The Most Elusive of the Sequence of Maps Documenting the Genesis & Evolution of Disturnell’s Treaty Map
113. [MAP: TREATY MAP]. ROSA. Mapa de los Estados Unidos Mejicanos arreglado a la distribución que en diversos decretos ha hecho del territorio el Congreso General Mejicano. Paris, 1837. Publicado por Rosa. [inset map at lower left] Mapa de los caminos &c. de Vera Cruz y Alvarado a Méjico [above inset map] Tablas de las distancias. Lithograph map with original outline coloring. Neat line to neat line: 58 x 71.8 cm. Sectioned and mounted on contemporary cartographical linen (18 sections), with contemporary printed maize label of bookseller Librería Poblana in Puebla. Light uniform age toning, mounting linen slightly deteriorated at folds with a few splits, but no losses to map. As the presence of the label would seem to indicate, this copy was never inserted in a cloth or board folder. Provenance: The library of General Juan N. Méndez (1820-1894), who fought in most of Mexico’s late nineteenth-century wars, including both the U.S. and French invasions. He twice served as governor of Puebla. Exceedingly rare.
First edition of the Rosa version of the Treaty map (another edition came out in 1851). Martin, “Disturnell’s Map” in Treaties and Other International Acts of the United States of America Edited by Hunter Miller (Vol. 5, pp. 343-344): “An independent plagiarism of Tanner’s map of Mexico... This map was brought into the argument concerning the boundary marking in 1853. It is a literal copy of Tanner’s map, taken from the 1834 edition on the original scale and translated into the Spanish language. The essential respects in which Rosa’s plagiarism differs from Tanner’s map of Mexico are three in number: (a) the statistical table in the Gulf of Mexico is omitted; (b) in the table of distances, the village of Cordova is replaced by the village of Ayotla, but the distance from Mexico City is not modified; (c) the hand-colored northeast-southwest boundary between Upper and Lower California on Tanner’s 1834 map is replaced by an engraved boundary in the same position on Rosa’s 1837 plagiarism.” Cf. Martin & Martin, Plates 37 & 38. Rittenhouse, Disturnell's Treaty Map, p. 14: "When the boundary disputes arose after the Treaty of Guadalupe Hidalgo..., three publishers' maps were brought into the argument--the Tanner map, the Disturnell map, and the Rosa map." Streeter Sale 233. Wheat, Mapping the Transmississippi West #429: “A palpable plagiarism of Tanner’s Mexico.”
This rare European map is the most elusive segment in the evolution of the resounding Treaty of Guadalupe Hidalgo map, by which the final border between Mexico and the United States was set. Recently Special Collections the University of Texas at Arlington acquired a copy of this map; see Compass Rose, Vol. XV II, No. 1 (Spring 2003) where Katherine R. Goodwin comments: “The Virginia Garrett Cartographic History Library in Special Collections holds materials relating to the cartographic history of Texas and, along with the Jenkins Garrett Library, is one of the most important repositories for documents and maps pertaining to the Mexican-American War of 1846-1848 in the United States. The library, prior to this acquisition, held editions of all the pertinent maps relating to the Treaty of Guadalupe-Hidalgo except the Rosa map. These holdings comprise a number of editions and states of the Disturnell map, the White, Gallaher and White map, and Henry S. Tanner’s maps, including that map’s cartographic sources. The addition of the Rosa map completes the sequence. The evolution of the treaty map is most important to the history of Texas and the United States, and especially to the history of the Mexican-American War of 1846-1848, the subsequent boundary disputes between the United States and Mexico, and the evolution of the boundaries of the state of Texas. Special Collections is proud to add the Rosa map to its collections for research and study.” Additionally, the Bancroft Library, the Benson Latin American Collection at the University of Texas at Austin, and the DRT Library at the Alamo each hold a copy of the 1837 edition; Tulane recently acquired a copy of the 1851 edition.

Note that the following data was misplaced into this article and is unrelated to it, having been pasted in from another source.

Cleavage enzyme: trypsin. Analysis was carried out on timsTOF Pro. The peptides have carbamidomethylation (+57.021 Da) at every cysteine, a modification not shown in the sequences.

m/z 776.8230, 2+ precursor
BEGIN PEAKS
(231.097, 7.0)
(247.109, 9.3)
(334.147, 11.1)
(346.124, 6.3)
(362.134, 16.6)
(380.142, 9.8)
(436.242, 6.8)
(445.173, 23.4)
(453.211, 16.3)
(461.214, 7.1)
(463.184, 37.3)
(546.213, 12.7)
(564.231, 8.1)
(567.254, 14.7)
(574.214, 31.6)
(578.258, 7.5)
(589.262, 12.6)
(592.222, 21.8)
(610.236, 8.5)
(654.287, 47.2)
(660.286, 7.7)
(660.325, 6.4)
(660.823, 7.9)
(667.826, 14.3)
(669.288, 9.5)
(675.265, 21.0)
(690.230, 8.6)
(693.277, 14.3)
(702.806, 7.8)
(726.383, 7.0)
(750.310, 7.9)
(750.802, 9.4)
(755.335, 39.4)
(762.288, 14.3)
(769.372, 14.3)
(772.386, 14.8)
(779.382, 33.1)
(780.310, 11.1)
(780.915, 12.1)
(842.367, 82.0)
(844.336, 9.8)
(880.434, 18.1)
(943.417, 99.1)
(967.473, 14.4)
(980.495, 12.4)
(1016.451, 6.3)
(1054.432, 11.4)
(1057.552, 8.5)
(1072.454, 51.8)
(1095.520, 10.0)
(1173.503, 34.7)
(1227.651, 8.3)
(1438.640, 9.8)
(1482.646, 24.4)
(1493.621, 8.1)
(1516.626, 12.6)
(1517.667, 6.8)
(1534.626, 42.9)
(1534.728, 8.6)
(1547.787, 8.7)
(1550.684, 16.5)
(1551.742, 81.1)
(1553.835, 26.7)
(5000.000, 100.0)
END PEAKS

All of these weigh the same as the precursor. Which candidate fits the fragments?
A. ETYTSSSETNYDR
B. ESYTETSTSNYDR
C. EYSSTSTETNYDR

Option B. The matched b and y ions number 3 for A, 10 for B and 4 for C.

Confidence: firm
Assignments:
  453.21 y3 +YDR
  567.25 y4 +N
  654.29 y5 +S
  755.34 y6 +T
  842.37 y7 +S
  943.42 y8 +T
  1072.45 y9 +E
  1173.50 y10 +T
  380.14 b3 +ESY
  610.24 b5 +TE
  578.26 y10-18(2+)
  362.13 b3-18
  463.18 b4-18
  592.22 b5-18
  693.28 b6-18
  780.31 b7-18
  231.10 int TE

Although little is known about Parisian publisher Rosa except his last name, he frequently published books and maps about Mexico around this time period, a somewhat unusual specialty for a Parisian publisher at that time. Tooley’s Dictionary of Mapmakers (2004 edition) locates Rosa (last name only) at Gran Patio del Palacio Real, Rue Calle de Montpensier No. 5 in Paris and notes three editions of a map of this title, 1822, 1837, and 1851 with the statement: “Translated by Rosa from Humboldt’s map of 1810.” However, that statement can apply only to the 1822 map, because Tanner’s map had not been published in 1822. Tooley notes a later publishing partnership of Rosa y Bouret and two unrelated maps done in 1858. Other titles we have seen published by Rosa or Rosa y Bouret include: Alexander von Humboldt, Viage á las regiones equinocciales del nuevo continente, hecho en 1799, hasta 1804, por Al. de Humboldt y A. Bonpland (5 vols., Paris: En Casa de Rosa, 1826); Nuevo curso completo de geografía universal física, histórica, comercial, industrial y militar.... (Paris: Librería de Rosa, 1844); Marcos Arróniz, Manual del viajero en Méjico ó compendio de la historia de la ciudad de Méjico....ColecciónEnciclopedia Hispano-Americana (Paris: Librería de Rosa y Bouret, 1858); Jesús Hermosa, Manual de geografía y estadística de la República Mexicana (Paris: Librería de Rosa y Bouret, 1859). ($40,000-80,000)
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